Lava is all you need

There was a time in Hollywood when just creating the image of a river of molten lava flowing over the landscape would have been good enough. But the filmmakers behind Fox 2000’s “Volcano” wanted more: They wanted the lava to act.

“It’s not only there, it’s the bad guy,” says Light Matters’ Mat Beck, who served as visual-effects supervisor for the film. “(Director) Mick Jackson was quite specific about that. He wanted it to act in certain ways in certain conditions. The fact that we got so much production value out of the miniature lava was a huge boon.”

The miniature lava was created by mixing a food product (“If you’ve gone to Burger World and had a shake, you’ve probably drunk it,” laughs Beck) with fluorescent and standard pigments, and topping it with a variety of materials to simulate the hardening crust. The mixture then was put on special lava tables that were built on platforms mounted on gimbals. With camera and lights anchored to the platforms, the entire assembly could be moved around to get the lava flowing in the desired direction and speed.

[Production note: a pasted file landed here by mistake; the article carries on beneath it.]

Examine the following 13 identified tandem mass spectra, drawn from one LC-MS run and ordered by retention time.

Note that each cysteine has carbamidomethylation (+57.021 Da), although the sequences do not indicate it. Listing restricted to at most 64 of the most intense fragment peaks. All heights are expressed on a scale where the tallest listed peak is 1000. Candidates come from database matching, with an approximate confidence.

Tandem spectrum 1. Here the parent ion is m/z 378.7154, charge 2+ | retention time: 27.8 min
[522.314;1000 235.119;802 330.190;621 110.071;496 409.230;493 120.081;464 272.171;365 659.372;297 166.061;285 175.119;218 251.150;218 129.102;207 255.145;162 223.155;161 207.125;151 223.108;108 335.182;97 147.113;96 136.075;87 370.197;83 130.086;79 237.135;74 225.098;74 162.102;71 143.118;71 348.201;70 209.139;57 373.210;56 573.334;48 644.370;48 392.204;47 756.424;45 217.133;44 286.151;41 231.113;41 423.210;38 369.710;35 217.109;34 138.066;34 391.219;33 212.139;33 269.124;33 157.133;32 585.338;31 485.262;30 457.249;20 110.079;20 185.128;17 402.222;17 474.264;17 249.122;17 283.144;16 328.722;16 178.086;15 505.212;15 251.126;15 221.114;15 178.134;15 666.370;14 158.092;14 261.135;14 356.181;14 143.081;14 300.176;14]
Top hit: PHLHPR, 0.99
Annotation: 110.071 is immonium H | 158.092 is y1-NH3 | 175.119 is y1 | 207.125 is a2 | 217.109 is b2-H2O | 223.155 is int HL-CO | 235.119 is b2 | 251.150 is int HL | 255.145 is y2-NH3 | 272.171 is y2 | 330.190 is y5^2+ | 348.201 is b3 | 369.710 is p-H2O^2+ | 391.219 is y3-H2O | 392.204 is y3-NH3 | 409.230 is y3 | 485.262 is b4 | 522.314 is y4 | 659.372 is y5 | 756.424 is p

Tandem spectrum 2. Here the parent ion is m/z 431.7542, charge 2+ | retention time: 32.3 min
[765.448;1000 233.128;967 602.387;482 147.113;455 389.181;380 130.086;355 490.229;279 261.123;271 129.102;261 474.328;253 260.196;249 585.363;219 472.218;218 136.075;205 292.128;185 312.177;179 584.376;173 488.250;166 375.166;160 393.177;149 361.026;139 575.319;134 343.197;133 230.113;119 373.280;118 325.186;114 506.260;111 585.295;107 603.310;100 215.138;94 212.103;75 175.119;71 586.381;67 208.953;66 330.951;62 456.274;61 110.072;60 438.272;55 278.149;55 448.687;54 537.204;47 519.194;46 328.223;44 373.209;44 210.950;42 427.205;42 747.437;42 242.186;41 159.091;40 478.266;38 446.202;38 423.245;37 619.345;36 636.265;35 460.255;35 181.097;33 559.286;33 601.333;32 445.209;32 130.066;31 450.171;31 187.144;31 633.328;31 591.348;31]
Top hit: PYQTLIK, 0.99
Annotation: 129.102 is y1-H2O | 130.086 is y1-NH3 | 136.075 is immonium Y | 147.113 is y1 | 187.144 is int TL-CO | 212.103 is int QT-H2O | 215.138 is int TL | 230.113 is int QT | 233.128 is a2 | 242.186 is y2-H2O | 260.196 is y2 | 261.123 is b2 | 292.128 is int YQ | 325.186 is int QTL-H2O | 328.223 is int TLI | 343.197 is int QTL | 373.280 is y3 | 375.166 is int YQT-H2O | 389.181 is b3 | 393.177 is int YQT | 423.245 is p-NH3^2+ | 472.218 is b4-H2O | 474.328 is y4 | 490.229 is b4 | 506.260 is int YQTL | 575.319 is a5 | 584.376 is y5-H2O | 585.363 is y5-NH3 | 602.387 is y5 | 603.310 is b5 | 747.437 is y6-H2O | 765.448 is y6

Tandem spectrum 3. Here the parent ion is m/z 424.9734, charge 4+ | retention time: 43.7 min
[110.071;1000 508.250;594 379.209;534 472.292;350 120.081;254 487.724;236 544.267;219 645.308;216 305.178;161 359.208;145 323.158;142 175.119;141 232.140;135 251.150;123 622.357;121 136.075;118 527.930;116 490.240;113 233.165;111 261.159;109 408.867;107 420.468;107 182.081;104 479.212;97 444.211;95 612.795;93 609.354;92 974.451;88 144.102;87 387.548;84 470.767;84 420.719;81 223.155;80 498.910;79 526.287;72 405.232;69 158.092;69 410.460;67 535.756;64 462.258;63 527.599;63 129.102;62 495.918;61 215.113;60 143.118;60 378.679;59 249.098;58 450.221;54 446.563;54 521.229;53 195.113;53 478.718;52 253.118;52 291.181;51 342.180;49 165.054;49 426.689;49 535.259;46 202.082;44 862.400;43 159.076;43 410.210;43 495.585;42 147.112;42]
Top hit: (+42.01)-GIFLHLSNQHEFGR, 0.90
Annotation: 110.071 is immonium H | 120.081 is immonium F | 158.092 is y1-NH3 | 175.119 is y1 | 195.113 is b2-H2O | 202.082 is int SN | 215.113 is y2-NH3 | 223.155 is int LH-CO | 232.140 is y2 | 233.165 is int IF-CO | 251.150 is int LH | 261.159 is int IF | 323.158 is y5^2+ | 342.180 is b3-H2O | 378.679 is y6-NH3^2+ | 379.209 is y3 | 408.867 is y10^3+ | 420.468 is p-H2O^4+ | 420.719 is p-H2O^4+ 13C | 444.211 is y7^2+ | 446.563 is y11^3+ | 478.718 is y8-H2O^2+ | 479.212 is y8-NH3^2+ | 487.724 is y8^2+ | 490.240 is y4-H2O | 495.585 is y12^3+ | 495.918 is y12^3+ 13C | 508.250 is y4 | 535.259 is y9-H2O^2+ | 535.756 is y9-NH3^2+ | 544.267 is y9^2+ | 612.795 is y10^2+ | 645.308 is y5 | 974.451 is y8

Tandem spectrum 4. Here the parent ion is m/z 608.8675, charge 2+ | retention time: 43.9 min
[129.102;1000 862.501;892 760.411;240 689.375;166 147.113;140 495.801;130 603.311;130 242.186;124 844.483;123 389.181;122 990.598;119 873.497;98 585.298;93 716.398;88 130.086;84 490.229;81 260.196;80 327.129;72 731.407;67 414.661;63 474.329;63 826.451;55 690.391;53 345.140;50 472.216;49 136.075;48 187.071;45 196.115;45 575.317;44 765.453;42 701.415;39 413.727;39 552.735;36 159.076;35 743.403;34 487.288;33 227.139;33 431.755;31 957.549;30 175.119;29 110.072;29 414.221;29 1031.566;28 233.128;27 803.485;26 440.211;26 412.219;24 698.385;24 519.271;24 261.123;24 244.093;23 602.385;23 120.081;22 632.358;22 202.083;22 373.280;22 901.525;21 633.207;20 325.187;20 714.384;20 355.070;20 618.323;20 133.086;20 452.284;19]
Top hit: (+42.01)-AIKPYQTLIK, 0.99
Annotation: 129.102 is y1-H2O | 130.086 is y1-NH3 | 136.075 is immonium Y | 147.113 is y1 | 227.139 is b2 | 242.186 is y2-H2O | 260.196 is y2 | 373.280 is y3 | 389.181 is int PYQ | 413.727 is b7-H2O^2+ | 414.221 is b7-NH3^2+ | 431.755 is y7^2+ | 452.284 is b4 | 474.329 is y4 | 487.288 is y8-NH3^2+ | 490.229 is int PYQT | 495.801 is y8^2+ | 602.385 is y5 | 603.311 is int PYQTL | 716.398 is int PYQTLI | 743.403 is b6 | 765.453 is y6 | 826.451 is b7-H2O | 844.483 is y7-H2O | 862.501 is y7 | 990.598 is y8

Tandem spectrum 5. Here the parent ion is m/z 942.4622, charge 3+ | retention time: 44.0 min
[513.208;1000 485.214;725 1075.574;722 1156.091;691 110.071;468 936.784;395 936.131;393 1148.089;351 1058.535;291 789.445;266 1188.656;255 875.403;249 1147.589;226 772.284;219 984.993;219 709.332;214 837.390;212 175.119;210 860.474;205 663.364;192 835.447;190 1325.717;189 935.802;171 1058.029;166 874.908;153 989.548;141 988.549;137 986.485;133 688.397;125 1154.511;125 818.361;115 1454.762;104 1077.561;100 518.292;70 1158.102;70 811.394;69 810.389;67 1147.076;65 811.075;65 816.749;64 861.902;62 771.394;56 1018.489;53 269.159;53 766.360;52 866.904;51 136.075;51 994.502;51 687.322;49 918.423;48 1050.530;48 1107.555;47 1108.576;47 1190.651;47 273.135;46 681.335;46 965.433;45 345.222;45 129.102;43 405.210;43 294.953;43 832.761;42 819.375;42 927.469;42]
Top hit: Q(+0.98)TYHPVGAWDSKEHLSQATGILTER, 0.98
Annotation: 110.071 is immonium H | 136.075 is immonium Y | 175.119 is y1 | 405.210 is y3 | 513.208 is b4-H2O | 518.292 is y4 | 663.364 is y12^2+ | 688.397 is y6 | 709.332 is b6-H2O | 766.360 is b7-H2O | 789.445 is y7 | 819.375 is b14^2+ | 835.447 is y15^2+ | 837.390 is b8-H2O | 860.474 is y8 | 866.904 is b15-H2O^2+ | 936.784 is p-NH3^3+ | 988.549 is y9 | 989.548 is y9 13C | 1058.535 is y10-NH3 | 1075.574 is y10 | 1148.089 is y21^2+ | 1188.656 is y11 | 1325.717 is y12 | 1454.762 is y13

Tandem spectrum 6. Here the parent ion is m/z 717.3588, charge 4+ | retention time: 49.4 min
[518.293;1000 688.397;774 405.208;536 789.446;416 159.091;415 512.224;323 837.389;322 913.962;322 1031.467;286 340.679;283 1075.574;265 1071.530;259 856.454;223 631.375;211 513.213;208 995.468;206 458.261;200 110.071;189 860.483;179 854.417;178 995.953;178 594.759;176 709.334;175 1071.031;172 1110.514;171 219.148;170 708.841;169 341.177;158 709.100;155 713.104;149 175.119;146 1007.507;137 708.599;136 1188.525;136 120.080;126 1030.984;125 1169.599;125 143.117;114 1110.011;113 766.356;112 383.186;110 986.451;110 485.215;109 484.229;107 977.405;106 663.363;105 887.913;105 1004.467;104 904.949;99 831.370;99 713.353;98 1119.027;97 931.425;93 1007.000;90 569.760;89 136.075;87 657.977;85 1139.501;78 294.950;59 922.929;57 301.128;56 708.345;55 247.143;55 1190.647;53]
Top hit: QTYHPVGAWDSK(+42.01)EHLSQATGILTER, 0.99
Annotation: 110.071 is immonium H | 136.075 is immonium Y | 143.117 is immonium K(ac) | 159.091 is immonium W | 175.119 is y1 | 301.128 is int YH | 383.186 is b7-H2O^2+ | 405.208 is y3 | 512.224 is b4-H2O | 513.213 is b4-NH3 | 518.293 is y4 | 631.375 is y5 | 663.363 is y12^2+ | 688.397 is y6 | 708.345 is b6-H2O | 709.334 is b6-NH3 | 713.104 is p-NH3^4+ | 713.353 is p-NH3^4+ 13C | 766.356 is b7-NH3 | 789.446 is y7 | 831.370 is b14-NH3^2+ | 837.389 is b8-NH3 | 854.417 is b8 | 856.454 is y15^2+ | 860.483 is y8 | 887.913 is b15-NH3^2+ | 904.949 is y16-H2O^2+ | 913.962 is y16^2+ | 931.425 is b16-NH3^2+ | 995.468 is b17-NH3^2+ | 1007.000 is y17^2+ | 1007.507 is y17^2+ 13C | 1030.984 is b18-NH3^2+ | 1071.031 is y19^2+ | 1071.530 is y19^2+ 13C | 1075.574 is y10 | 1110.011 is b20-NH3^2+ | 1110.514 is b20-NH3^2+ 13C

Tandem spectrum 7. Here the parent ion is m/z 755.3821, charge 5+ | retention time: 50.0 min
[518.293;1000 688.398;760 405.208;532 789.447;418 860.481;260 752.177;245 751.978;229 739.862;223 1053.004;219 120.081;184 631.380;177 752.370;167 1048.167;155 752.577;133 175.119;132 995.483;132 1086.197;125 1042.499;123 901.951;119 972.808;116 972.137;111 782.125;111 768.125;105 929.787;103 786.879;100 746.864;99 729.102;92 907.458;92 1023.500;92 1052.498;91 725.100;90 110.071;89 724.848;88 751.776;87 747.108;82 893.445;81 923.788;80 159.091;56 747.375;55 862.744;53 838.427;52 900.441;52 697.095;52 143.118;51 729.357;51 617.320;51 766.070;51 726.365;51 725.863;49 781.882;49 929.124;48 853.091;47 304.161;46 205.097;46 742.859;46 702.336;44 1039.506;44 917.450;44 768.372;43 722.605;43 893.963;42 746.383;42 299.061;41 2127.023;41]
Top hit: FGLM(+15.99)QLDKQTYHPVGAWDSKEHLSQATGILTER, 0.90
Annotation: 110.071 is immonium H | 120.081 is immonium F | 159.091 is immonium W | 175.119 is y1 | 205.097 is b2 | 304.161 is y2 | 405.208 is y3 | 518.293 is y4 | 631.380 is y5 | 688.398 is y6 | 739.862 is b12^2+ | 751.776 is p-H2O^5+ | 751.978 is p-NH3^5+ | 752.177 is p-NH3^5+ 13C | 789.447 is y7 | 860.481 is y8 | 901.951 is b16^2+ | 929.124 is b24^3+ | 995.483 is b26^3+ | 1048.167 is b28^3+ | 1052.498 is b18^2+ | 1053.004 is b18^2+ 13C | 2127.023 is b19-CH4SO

Footage of the live-action lava was passed on to the digital artists, who added such effects as heat shimmer, smoke, fire, ash and color enhancements. The result then was composited in with shots of miniature buildings, real cityscapes and the actors, with some shots requiring as many as 200 separate image layers.

One of the biggest challenges for the combined effects team was the knowledge that today’s audiences are more savvy than ever about things like special effects.

“People know what reality looks like, and while they may not necessarily know whether the heat ripple is missing or the ash is moving in the wrong direction, they can emotionally feel what is right,” says Adam Howard, digital-effects supervisor for POP, one of the effects shops that contributed to “Volcano.”

“And (the action) is happening in an area that is incredibly recognizable, so it has to be very believable. We’re dealing with people who are much less forgiving for something that doesn’t look real,” Howard adds.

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